Astronomers discover a mysterious signal from Proxima Centauri – Outer Messenger

The Alien Search Project Breakthrough Listen found an intriguing and promising signal from Proxima Centauri, the closest star to the Sun just 4.2 light years away. Some properties of the signal appear to be typical of artificial transmission, but researchers have not yet ruled out that it is human interference – although they haven’t found any evidence of this either.

Before someone pops a champagne there, it’s worth the warning: we’re not talking about something that can already be described as evidence of intelligent life outside the earth. The project scientists would like to emphasize that for now this is just a provocative result that needs to be independently confirmed and carefully analyzed to rule out a false positive caused by terrestrial interference or even one (least likely) natural occurrence.

Now that we’ve given the warning, let’s move on to the story that researchers initially didn’t even want to talk about until a scientific article was published in early 2021. However, it is difficult to contain enthusiasm for such things, and the results eventually reached British The Guardian newspaper, which published a report on Friday (18).

The discovery story began on April 29, 2019 when a group of researchers started a series of observations using the Parkes Radio Telescope in Australia to study stellar explosions in Proxima Centauri – a red dwarf much smaller than the Sun. around which a planet orbits in the habitable zone (the area of ​​the system conducive to maintaining stable water on the surface of a planetary body).

The Australian Parkes Radio Telescope is part of the largest extraterrestrial information retrieval project in history, Breakthrough Lists. (Image credit: CSIRO)

The data (a total of 26 hours of listening over a week, 30 minutes each) would be used secondarily to search for potential signals of artificial origin as part of the Breakthrough Listen project, which has been funded by the Russian tycoon Yuri Milner since 2015 $ 100 million with the goal of looking for signs of extraterrestrial intelligence.

At the end of October 2020, more than a year later, the analysis revealed something special in the midst of the radio cacophony emanating from Proxima Centauri in these 26 hours: a strong and very narrow band signal at 982 megahertz.

The same signal was found in five consecutive stargazing sessions (30 minutes each) over approximately three hours. In the intervals between these sessions, the signal disappeared as the radio telescope collected data aimed at a different region of the sky. This is one of the main strategies to eliminate the possibility of terrestrial interference (which occurs on a mountain). Obviously, if the signal appeared in two regions distant from the sky on the same observation night, it would not come from the sky. The detection now known as BLC1 (Breakthrough Listen Candidate 1) passed this test.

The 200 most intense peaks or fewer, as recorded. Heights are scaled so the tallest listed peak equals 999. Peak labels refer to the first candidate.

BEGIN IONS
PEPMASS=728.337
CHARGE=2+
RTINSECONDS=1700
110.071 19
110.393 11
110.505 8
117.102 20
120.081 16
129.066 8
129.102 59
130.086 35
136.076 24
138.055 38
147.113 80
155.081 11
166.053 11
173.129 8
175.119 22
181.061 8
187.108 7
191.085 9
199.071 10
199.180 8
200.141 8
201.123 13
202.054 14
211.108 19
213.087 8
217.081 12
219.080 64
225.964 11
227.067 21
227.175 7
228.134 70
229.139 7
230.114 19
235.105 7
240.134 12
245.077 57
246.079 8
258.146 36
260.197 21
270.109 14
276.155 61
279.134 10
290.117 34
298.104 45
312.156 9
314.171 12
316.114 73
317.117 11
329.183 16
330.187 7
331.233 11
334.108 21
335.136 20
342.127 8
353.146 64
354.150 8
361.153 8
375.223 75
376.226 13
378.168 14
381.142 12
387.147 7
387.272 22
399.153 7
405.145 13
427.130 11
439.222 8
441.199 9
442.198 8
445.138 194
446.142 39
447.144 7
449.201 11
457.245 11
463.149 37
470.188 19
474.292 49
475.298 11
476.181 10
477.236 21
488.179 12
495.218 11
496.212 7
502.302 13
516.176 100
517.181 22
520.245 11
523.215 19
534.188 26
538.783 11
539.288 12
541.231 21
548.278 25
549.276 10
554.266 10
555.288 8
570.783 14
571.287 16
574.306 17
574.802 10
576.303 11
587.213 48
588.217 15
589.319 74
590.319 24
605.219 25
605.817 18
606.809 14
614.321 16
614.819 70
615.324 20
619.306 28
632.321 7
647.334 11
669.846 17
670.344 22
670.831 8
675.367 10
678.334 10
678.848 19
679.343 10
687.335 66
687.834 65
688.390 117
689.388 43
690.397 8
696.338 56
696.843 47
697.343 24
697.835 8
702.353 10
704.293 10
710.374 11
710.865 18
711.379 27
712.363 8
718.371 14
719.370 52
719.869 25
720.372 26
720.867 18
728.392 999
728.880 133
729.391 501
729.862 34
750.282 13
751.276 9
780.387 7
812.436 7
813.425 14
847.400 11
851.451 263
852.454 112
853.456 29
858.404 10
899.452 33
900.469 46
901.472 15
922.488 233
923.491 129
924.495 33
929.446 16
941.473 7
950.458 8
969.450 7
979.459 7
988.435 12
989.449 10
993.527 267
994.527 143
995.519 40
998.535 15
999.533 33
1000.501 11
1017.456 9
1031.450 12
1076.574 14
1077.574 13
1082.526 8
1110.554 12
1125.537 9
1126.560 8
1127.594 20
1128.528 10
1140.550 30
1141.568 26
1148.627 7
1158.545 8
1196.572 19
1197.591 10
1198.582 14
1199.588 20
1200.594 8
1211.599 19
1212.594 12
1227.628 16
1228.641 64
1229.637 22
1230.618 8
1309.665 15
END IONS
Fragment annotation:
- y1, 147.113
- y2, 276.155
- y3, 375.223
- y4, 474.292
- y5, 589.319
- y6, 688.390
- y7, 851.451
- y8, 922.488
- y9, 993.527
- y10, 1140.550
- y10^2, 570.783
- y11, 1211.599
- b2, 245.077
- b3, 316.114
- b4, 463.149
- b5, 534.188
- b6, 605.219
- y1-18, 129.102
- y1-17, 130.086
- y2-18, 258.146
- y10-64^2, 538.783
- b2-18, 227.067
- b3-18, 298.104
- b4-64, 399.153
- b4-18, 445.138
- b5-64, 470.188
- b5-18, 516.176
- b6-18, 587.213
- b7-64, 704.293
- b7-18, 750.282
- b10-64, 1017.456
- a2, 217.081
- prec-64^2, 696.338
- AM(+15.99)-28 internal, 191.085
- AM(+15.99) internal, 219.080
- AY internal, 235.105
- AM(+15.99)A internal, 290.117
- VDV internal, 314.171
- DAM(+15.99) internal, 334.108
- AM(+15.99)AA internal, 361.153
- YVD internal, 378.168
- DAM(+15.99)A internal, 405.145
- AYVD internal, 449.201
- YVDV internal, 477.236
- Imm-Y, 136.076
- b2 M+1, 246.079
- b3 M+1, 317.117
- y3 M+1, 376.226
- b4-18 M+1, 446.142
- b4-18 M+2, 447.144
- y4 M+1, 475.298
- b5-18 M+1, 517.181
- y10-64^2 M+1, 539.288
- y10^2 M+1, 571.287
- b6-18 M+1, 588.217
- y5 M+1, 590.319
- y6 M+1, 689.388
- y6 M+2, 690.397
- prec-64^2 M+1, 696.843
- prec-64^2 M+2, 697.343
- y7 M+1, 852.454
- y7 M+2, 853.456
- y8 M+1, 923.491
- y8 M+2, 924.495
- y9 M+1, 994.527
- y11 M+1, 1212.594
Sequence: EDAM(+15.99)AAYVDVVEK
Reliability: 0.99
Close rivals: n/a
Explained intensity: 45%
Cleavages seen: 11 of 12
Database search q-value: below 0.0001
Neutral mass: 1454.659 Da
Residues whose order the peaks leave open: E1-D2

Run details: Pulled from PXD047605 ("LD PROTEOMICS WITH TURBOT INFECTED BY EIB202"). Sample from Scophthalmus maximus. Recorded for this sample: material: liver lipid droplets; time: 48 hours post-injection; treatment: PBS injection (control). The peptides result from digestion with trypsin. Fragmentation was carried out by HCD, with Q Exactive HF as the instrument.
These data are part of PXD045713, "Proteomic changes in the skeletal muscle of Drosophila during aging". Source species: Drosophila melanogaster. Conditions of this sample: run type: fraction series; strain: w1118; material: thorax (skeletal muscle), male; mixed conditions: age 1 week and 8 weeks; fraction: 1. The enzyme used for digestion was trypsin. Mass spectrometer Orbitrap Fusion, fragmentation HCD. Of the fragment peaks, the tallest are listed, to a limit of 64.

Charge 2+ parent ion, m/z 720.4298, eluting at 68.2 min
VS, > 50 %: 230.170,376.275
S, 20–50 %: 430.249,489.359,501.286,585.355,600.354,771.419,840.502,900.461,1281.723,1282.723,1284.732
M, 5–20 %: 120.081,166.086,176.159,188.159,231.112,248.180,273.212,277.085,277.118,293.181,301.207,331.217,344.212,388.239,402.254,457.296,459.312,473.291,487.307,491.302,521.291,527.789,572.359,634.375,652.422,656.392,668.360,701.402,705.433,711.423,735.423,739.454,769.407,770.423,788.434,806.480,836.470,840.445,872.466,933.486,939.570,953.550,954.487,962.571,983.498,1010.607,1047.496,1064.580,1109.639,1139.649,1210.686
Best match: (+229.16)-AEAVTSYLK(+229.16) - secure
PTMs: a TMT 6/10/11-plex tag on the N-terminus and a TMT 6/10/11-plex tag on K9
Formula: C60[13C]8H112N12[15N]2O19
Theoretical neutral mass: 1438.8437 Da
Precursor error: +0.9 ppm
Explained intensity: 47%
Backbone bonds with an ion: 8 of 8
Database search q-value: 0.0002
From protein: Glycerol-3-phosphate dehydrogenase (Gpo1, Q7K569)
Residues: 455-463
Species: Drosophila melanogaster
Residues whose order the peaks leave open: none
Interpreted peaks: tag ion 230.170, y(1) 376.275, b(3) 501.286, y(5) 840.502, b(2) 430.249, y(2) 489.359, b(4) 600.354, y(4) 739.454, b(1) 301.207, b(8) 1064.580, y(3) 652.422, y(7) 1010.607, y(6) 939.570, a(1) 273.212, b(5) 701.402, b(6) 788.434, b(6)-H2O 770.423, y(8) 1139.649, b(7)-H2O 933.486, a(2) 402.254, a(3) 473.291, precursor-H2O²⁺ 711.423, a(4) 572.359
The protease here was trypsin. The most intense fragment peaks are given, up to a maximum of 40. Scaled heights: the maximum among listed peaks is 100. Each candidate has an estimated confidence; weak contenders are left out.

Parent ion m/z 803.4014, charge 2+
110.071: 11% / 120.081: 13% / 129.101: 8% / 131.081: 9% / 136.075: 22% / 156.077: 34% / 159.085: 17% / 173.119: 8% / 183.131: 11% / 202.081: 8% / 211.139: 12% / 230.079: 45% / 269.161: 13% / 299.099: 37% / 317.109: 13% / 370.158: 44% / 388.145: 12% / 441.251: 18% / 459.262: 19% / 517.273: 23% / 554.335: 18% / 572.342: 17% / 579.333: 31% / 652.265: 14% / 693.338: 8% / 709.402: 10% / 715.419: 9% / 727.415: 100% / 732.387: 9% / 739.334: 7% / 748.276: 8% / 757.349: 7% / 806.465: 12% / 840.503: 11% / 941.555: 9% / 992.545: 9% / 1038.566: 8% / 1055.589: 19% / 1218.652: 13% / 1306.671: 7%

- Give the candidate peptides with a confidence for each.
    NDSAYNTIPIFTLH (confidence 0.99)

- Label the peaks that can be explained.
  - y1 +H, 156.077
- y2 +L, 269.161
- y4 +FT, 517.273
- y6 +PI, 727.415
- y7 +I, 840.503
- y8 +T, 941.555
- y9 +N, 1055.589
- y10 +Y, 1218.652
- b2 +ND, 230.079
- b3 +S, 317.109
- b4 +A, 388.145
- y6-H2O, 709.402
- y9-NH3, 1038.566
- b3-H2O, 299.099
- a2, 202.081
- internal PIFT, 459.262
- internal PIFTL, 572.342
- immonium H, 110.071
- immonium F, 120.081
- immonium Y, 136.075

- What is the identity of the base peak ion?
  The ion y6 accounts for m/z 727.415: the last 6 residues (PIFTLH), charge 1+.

Indeed, it was the first sign that the project scientists examined, exhausting the most mundane ways to dismiss it as a false positive. And it has the peculiarity of being in a very limited frequency range that has not been seen in any signal of natural origin (stars produce a lot of radio emission, but never in a narrow band).

On the other hand, it looks like a “tone”, it has no modulation that could contain additional information. And its subtle frequency drift (which may indicate the common movement of the point of origin and the point of reception of the signal) does not seem to match a transmitter orbiting Proxima Centauri, as would an antenna located there on a planet.

Of course there is also the fact that no one else has repeated this observation made in Parkes. Repetition and new detection of the same signal are basic requirements in order to move the finding from the list “promising” to the list “likely”.

Nobody at Breakthrough Listen currently knows how to explain the origin of the signal. But nobody also relies on aliens. “The most likely cause is human,” Pete Worden, executive director of the Breakthrough Initiatives project, which includes Listen, told Scientific American. “And when I say most likely, it’s 99.9%.”

However, science thrives on testing hypotheses. The next task is to listen, look for a repetition and at the same time examine the data collected and look for phenomena that could explain the mysterious “tone” in the 982 megahertz frequency for what appeared to be about three hours come from Proxima Centauri.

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